Burress had 10 catches for 133 yards on opening night against the Redskins, and then fell off the radar screen, catching only 25 passes for 321 yards in his final nine games. Next year at this time, he could be wearing either stripes or orange, and we're not talking about him signing with the Bengals.

Dishonorable mention: (Tie) Jerry Porter, Jaguars and Braylon Edwards, Browns -- Porter got a six-year, $30 million deal from the Jaguars, then caught 11 passes while struggling with hamstring problems. As for Edwards, all those drops were the perfect metaphor for a Cleveland team that let everyone down this season.

Tight end

Jeremy Shockey, Saints -- New Orleans tried to pry Shockey loose from the Giants for six months before trading for him in July, and I'm guessing no one in the Saints organization can even remember why they worked so hard. New Orleans gave up second- and fifth-round picks in 2009 for a guy who was the poster child for low-impact acquisitions this season. The stats say he caught 50 passes for 483 yards in 12 games, but I honestly don't remember seeing any of them. Shockey was always hurt, he lost two fumbles, didn't score any touchdowns, and I didn't even think his new, shorter haircut was all that much.

Dishonorable mention: Kellen Winslow, Browns -- Certainly are a lot of Browns showing up on this squad. Which is how you put together a 4-12 season in this league.

Offensive tackle

Flozell Adams, Cowboys -- The 11th-year veteran was simply dreadful this season, and Tony Romo has the bruises to prove it. Adams signed a six-year, $42 million deal in February that included $15 million of guaranteed money, and he then went out and played as if getting paid was his singular motivation. Given that Adams was the Cowboys' best offensive lineman in 2007, it makes you wonder.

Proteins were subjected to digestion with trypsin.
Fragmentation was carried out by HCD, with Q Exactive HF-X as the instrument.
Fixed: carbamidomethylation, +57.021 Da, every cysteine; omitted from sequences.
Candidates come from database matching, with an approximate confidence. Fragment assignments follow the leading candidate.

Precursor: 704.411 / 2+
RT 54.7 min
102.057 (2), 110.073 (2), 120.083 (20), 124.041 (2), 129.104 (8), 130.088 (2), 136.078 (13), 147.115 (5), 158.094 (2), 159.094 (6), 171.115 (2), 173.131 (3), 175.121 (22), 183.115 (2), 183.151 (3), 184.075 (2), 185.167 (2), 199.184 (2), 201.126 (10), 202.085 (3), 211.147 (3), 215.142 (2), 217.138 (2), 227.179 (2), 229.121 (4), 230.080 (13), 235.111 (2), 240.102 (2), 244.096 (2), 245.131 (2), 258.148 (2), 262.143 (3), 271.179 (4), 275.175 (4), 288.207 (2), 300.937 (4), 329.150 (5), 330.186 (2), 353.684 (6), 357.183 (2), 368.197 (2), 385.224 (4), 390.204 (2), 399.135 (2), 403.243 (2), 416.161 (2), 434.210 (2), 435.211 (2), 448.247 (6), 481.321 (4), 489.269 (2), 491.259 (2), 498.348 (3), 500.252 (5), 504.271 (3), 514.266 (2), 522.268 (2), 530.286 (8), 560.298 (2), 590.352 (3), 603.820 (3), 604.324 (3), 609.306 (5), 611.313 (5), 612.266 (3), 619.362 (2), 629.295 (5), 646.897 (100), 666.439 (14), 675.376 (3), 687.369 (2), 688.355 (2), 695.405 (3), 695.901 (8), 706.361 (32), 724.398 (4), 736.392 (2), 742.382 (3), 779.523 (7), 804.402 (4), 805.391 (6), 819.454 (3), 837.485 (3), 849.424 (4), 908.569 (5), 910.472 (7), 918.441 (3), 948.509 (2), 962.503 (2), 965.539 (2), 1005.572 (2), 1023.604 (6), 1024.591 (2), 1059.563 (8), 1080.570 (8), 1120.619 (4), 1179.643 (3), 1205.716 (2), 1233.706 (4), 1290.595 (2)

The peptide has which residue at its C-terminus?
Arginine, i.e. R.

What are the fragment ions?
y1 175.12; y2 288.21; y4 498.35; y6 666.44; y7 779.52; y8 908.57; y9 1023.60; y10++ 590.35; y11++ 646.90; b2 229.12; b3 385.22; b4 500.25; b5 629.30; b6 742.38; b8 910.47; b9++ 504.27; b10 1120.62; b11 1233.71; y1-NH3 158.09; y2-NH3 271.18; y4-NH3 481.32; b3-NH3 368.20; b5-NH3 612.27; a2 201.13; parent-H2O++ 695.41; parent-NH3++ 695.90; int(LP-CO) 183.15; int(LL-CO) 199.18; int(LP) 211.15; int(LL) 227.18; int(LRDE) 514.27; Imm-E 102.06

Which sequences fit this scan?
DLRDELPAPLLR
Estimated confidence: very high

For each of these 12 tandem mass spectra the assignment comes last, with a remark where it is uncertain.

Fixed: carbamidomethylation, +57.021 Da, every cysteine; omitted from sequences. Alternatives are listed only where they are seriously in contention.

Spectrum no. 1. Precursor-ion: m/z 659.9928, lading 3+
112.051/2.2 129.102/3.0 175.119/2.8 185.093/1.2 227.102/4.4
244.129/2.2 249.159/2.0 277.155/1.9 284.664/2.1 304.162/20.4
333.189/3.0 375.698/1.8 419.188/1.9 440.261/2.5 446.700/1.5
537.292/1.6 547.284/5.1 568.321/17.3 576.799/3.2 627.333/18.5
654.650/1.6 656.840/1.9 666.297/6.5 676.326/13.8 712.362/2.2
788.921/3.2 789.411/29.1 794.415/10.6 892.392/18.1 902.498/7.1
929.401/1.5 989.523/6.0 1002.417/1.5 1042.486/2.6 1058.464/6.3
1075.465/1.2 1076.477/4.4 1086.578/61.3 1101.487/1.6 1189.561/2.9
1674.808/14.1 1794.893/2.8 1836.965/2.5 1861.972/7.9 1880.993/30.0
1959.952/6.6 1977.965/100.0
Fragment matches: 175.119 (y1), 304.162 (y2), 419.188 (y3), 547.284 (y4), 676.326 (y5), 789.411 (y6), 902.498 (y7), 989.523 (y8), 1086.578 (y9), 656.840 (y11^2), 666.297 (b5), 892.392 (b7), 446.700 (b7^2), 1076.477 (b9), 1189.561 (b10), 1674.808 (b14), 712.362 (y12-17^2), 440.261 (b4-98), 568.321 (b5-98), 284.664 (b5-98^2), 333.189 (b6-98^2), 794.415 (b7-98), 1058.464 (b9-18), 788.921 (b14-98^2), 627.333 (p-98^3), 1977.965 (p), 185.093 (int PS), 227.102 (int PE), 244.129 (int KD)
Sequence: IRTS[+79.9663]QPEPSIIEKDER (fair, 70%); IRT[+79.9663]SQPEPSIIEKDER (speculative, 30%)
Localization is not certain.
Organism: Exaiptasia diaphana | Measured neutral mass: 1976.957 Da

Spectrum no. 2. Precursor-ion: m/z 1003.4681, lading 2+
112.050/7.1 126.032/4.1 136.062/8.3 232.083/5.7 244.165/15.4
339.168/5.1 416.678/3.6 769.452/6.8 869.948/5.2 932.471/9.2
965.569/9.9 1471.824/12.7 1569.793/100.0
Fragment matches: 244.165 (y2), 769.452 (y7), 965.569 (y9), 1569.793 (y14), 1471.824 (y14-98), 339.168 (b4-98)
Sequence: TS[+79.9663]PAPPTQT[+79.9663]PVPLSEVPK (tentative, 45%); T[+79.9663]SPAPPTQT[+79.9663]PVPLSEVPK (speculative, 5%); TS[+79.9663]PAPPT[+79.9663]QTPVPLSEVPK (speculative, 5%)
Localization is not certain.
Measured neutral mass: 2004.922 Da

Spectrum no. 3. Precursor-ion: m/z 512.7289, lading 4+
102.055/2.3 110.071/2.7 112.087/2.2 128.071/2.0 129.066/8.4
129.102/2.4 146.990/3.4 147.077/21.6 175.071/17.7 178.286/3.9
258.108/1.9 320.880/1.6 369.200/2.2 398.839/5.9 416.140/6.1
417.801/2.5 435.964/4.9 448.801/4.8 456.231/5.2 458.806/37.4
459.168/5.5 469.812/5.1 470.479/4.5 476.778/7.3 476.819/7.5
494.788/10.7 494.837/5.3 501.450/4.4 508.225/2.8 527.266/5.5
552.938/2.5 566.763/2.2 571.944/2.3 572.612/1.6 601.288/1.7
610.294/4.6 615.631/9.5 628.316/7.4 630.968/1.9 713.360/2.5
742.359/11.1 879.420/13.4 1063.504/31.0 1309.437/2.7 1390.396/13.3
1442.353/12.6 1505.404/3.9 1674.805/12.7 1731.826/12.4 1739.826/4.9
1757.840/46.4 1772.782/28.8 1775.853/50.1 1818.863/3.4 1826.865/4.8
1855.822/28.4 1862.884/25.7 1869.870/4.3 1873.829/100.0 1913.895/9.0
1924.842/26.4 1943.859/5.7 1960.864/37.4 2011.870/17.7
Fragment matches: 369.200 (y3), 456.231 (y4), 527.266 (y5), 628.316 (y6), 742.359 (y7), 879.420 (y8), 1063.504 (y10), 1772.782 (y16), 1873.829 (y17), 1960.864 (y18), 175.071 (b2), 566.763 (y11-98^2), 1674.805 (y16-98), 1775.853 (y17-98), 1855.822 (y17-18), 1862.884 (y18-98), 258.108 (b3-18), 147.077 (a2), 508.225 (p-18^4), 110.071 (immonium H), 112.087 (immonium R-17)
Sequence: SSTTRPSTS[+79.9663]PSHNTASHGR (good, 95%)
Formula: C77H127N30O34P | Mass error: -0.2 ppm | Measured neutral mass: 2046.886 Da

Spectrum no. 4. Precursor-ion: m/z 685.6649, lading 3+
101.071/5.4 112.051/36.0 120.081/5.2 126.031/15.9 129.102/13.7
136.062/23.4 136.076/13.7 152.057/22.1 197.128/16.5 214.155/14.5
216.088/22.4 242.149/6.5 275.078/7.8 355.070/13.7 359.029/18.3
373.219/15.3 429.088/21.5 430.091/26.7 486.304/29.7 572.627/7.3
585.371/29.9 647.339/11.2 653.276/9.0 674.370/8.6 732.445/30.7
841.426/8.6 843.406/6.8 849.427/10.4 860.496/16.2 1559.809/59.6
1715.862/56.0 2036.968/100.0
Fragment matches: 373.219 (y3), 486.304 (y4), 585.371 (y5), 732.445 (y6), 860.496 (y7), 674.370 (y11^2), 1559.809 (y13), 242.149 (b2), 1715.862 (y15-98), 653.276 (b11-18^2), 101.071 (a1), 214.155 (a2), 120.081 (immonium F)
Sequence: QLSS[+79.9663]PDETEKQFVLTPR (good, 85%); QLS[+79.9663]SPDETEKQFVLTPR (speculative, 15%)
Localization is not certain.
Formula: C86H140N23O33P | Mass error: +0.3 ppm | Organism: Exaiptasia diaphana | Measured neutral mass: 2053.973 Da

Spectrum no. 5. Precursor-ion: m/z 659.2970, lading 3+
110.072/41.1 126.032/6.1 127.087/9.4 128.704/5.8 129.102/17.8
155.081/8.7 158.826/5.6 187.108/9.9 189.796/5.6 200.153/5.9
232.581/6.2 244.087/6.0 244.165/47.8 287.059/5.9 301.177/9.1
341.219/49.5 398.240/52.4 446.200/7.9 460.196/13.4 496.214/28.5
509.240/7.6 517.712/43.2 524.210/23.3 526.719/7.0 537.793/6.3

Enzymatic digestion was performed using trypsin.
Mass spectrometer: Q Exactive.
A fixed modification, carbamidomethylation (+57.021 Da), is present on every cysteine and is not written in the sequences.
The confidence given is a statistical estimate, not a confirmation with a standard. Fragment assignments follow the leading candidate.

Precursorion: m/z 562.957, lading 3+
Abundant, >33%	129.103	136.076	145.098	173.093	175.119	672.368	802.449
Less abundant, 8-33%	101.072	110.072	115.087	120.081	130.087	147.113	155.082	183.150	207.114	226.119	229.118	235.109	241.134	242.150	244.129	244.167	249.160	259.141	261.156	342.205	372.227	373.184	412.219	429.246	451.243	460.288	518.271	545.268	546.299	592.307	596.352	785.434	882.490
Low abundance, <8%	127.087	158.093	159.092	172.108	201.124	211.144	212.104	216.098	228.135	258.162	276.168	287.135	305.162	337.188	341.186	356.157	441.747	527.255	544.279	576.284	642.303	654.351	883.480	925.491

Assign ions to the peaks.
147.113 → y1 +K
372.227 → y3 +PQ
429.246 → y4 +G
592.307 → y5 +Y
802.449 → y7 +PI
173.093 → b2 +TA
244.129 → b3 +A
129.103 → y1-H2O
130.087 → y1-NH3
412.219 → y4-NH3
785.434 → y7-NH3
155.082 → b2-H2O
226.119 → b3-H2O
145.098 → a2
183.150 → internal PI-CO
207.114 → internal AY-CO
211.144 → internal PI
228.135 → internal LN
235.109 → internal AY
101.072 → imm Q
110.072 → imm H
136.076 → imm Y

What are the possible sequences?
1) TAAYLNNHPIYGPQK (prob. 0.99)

Dishonorable mention: Jonas Jennings, 49ers -- Can't stay healthy and hasn't remotely earned the money San Francisco has paid him. Played just two games and went on IR in November.

Offensive guard

Mike Wahle, Seattle -- The Seahawks snapped Wahle up in free agency, hoping he could solve the problem they've had at left guard since Steve Hutchinson got away to Minnesota. But Wahle's mediocre play only contributed to Seattle's season-long offensive line issues, and he was placed on injured reserve with a shoulder injury after just 10 games.

Dishonorable mention: Alan Faneca, Jets -- Contrary to popular opinion among the media and fans, some within the league believe Faneca didn't come close to earning his big money in New York this season.

Center

Brad Meester, Jacksonville -- Meester kind of takes the hit for the entire Jaguars offensive line, whose struggles this season contributed mightily to Jacksonville being one of the biggest disappointments in the NFL. Meester started the season with a biceps injury, but he played poorly in the 10 games he did take part in, and the Jaguars vaunted running game never found its footing behind the offensive line.

Dishonorable mention: Chris Myers, Texans -- Myers just didn't play up to expectations this season, and he lacked the physical presence that the position demands.